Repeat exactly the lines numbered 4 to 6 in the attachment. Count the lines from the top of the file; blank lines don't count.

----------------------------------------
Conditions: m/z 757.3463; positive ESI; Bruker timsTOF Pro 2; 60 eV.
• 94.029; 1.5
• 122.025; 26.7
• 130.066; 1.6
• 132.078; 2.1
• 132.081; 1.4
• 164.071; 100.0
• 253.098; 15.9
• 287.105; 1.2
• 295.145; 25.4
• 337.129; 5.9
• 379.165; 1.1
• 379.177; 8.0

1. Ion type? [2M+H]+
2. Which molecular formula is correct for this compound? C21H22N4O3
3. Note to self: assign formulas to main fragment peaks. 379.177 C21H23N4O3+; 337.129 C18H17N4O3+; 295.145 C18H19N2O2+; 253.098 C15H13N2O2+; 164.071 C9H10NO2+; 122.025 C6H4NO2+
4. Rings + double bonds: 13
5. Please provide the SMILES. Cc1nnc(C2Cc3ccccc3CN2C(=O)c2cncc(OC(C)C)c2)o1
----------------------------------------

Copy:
• 130.066; 1.6
• 132.078; 2.1
• 132.081; 1.4